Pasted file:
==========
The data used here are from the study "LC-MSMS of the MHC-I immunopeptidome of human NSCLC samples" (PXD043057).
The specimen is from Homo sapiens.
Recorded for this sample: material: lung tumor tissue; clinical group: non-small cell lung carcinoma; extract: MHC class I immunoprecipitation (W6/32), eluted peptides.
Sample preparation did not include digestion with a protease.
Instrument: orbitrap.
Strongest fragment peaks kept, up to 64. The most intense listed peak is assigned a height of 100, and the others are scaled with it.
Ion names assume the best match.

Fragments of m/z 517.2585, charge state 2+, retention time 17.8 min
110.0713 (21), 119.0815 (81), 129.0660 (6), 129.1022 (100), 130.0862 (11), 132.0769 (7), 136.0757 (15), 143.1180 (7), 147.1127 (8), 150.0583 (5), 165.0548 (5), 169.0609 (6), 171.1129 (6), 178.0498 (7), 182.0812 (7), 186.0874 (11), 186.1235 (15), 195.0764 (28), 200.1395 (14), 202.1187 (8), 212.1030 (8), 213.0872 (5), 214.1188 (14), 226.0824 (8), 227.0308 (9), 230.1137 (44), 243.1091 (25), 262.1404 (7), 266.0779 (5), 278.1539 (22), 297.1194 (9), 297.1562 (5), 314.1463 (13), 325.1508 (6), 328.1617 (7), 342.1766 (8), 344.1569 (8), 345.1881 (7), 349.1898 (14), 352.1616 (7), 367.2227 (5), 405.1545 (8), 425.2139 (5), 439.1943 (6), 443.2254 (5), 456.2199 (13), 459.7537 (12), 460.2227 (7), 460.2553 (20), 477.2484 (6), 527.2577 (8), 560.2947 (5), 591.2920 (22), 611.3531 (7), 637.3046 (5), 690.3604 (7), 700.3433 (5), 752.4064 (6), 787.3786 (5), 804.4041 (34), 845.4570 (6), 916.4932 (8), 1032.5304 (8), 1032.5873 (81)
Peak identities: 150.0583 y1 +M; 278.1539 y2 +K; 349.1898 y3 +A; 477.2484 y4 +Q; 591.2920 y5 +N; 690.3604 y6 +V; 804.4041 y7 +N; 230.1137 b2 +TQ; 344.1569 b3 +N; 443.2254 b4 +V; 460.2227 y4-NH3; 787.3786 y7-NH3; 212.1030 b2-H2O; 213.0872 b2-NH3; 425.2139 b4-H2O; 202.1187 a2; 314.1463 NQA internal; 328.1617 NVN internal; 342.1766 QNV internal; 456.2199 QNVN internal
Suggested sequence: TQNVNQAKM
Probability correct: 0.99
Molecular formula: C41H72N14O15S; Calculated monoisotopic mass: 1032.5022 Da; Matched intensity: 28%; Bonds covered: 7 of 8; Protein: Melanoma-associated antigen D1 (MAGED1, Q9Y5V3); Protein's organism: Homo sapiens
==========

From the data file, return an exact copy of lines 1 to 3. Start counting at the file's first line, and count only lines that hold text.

The data used here are from the study "LC-MSMS of the MHC-I immunopeptidome of human NSCLC samples" (PXD043057).
The specimen is from Homo sapiens.
Recorded for this sample: material: lung tumor tissue; clinical group: non-small cell lung carcinoma; extract: MHC class I immunoprecipitation (W6/32), eluted peptides.